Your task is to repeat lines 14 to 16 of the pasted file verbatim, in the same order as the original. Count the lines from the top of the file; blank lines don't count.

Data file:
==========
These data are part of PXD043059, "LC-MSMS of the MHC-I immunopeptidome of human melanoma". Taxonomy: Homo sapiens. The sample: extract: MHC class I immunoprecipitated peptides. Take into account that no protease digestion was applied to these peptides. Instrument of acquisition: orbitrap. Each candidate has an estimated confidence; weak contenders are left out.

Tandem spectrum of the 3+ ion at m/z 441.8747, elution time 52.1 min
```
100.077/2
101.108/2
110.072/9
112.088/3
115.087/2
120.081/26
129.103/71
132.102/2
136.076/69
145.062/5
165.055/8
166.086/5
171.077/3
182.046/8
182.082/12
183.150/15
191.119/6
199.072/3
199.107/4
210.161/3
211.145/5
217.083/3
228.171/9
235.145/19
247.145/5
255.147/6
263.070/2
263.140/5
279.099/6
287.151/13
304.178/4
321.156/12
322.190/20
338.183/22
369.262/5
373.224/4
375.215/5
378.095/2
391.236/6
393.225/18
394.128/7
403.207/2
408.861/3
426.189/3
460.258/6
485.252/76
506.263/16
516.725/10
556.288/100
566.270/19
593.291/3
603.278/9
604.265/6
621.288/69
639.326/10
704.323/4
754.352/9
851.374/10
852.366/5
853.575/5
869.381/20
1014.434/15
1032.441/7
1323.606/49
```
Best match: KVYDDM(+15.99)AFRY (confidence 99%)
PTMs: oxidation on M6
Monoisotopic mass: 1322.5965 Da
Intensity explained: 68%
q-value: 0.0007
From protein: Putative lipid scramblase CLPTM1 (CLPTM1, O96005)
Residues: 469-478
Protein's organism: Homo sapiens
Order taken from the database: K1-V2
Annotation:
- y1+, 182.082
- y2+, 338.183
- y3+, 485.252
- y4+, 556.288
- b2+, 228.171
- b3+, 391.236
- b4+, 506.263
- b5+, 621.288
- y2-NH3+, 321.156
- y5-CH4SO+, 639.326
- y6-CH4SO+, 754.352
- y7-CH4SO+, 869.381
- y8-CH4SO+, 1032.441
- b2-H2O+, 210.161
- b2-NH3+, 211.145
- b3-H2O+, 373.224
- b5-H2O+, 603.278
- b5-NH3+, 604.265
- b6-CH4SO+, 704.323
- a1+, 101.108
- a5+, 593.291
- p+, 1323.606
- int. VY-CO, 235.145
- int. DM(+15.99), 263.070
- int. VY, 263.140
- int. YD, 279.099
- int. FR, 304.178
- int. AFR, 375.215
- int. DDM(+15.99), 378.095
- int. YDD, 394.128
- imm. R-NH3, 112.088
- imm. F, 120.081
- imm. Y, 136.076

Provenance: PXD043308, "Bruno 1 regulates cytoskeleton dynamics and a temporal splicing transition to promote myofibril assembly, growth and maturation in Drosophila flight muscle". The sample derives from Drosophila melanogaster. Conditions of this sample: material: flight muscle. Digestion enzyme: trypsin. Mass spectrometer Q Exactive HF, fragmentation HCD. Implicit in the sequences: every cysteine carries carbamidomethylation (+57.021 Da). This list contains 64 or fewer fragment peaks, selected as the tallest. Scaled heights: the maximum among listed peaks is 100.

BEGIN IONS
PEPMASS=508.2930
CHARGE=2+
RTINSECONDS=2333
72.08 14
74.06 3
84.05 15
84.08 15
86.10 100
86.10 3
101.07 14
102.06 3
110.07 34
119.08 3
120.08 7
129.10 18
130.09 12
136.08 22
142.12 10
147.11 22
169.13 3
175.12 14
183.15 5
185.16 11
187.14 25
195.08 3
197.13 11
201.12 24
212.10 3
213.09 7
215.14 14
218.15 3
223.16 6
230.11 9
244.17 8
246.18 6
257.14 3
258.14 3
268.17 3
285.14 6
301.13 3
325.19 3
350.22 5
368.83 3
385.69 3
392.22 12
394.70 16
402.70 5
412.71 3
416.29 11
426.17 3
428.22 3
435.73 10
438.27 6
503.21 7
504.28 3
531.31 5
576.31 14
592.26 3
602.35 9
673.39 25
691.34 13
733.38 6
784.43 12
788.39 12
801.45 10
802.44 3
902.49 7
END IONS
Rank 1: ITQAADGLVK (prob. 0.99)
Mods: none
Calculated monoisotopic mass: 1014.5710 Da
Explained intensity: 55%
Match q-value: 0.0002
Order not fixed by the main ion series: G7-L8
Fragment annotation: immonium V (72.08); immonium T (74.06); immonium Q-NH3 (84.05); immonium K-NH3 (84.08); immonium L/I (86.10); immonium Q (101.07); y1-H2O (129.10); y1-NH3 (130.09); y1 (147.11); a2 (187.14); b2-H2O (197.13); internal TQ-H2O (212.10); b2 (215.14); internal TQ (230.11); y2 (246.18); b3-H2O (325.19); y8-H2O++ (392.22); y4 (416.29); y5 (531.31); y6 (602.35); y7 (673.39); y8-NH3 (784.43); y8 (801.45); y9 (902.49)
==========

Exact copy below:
165.055/8
166.086/5
171.077/3